The other state that automatically prosecutes teens as adults is New York. A similar effort to ease that requirement is underway there.

Several "raise the age" proposals have been filed in North Carolina in previous years, including one that passed the House in 2014, but didn't become law. Previously lawmakers who worried about being labeled "soft on crime" have stayed clear of the proposal, and law enforcement has been suspicious of it.

The latest measure appears to have better chances for passage. The idea has bipartisan support in the House and Senate and in a coalition of groups ranging from sheriff and police chief associations and local governments to an arm of the North Carolina Chamber. Meanwhile, a courts and justice commission created by Supreme Court Chief Justice Mark Martin has examined the issue closely and recommended the change.



A federal appeals court is wading into the battle over control of the nation's oldest synagogue and ownership of a set of ceremonial bells worth millions.

The 1st U.S. Circuit Court of Appeals in Boston will hear arguments Wednesday.

The fight pits the nation's oldest Jewish congregation, Shearith Israel in New York, against the congregation that worships at the 250-year-old Touro Synagogue in Newport, Rhode Island.

A federal judge last year ruled that the Rhode Island congregation may now control its own destiny and decide what to do with the bells, valued at $7.4 million. He rejected the New York congregation's arguments that it was the rightful owner of the bells and the synagogue.

In 1790, George Washington sent a letter to the Touro congregation pledging America's commitment to religious liberty.




Lawyers for North Carolina Gov. Roy Cooper and the state's legislative leaders face off in court Tuesday over whether a series of new laws diminishing the governor's powers are constitutional.

A state panel of three trial judges will determine the outcome, though its decision can be appealed in a process that could last months.

The challenged laws require Cooper's picks to run 10 state agencies be approved by the GOP-led Senate, strip the governor's control over running elections, slash his hiring options and give civil service protections to hundreds of political appointees of former Republican Gov. Pat McCrory.

GOP lawmakers adopted the provisions reducing Cooper's powers during a surprise special legislative session two weeks before the Democrat took office Jan. 1.

The key argument raised by attorneys for state House Speaker Tim Moore and Senate leader Phil Berger is that North Carolina's legislature is — and should be — dominant in a state government where the three branches of government were designed to be separate, but not equal.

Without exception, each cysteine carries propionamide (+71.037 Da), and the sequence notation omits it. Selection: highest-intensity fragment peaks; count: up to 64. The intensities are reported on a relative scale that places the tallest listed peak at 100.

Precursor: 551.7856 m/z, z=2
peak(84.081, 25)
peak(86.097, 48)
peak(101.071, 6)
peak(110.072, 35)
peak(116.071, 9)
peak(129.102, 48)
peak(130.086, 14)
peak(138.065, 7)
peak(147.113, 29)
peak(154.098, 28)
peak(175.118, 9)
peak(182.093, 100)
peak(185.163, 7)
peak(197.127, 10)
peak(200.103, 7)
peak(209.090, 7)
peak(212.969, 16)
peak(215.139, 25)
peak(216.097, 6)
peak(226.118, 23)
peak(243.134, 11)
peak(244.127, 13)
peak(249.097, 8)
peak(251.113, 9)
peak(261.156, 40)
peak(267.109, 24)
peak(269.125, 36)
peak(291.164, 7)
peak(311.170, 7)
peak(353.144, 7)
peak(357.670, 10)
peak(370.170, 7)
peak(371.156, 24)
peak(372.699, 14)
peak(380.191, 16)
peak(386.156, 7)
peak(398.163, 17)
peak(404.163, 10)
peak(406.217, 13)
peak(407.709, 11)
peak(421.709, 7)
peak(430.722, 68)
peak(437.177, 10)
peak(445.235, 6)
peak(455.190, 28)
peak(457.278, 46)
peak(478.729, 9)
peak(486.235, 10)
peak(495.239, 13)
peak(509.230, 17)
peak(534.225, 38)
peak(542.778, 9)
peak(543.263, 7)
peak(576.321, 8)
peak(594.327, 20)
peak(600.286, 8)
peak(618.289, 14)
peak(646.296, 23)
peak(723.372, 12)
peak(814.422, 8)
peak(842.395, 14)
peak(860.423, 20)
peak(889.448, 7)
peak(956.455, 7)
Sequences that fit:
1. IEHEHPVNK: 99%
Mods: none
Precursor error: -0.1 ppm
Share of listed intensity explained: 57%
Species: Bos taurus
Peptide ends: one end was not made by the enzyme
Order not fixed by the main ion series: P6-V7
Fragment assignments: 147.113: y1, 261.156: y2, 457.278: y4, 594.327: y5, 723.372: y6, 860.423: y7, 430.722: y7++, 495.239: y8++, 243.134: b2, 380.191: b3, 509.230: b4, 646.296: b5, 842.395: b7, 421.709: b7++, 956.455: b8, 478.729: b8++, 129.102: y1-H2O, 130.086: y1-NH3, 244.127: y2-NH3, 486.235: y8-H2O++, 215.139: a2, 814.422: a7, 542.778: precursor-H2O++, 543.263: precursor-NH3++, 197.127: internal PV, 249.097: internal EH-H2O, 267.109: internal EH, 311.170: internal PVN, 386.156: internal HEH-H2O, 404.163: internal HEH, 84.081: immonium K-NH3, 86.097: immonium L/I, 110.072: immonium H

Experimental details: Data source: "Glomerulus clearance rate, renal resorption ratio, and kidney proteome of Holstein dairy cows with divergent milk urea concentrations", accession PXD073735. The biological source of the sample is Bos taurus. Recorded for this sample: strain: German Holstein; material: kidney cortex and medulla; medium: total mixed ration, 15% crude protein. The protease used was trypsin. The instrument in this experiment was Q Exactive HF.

Cooper's attorneys contend that even if North Carolina's governor was established in the state constitution to be weak compared with most state executives across the country, the new laws encroach on the governor's powers and upset the balance of powers that have developed.

The determination of Republican lawmakers to shift Cooper's authority to legislative leaders continued last week in party-line votes. The House bills would eliminate Cooper's ability to choose board members at more than a dozen community colleges, and to fill vacancies on the state District Court, where most criminal and civil cases get heard.


A court security officer in Maine has been placed on leave while under investigation for sending a cellphone photo of a defense attorney's notes to a prosecutor.

The Kennebec Journal reports that court officials are calling the incident a serious ethical breach and violation of courtroom protocol.

Sgt. Joel Eldridge took the photo Tuesday as a judge and attorneys discussed a case involving robbery, aggravated assault and criminal mischief. Assistant District Attorney Francis Griffin told the judge he saw the photo on his phone and reported the incident to the district attorney.

Defense attorney Sherry Tash said she was told the photo showed her notes of a person's name and number. Eldridge declined comment. He's on administrative leave with pay pending an internal investigation by the Kennebec County Sheriff's Department.